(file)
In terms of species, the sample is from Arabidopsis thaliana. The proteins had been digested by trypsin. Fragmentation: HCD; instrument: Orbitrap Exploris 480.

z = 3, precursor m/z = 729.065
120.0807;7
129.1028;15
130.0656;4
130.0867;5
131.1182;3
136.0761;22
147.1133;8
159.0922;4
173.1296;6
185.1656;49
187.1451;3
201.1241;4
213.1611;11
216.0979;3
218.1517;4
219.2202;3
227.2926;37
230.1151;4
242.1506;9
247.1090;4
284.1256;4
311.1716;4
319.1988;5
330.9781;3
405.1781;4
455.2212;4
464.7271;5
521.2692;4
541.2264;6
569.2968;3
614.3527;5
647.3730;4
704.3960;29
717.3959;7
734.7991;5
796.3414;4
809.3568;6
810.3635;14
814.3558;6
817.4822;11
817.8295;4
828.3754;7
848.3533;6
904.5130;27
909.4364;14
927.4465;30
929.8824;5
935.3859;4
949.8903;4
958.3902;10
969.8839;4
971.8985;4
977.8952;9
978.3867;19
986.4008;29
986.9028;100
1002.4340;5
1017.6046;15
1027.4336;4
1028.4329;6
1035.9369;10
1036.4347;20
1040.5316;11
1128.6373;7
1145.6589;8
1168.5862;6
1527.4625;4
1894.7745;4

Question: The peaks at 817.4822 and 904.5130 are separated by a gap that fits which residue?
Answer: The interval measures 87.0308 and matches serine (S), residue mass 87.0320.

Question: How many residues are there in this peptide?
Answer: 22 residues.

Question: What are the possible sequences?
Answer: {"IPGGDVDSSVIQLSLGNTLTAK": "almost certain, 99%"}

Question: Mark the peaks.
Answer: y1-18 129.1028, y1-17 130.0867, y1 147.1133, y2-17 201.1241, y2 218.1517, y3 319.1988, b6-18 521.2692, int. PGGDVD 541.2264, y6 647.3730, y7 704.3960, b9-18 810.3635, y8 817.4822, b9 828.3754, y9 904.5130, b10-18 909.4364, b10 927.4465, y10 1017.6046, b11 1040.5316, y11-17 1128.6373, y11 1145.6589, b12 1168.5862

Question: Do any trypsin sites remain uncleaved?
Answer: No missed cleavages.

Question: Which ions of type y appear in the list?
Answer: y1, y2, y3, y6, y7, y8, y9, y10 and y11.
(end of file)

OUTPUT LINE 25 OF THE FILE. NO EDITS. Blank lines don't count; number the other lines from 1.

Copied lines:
319.1988;5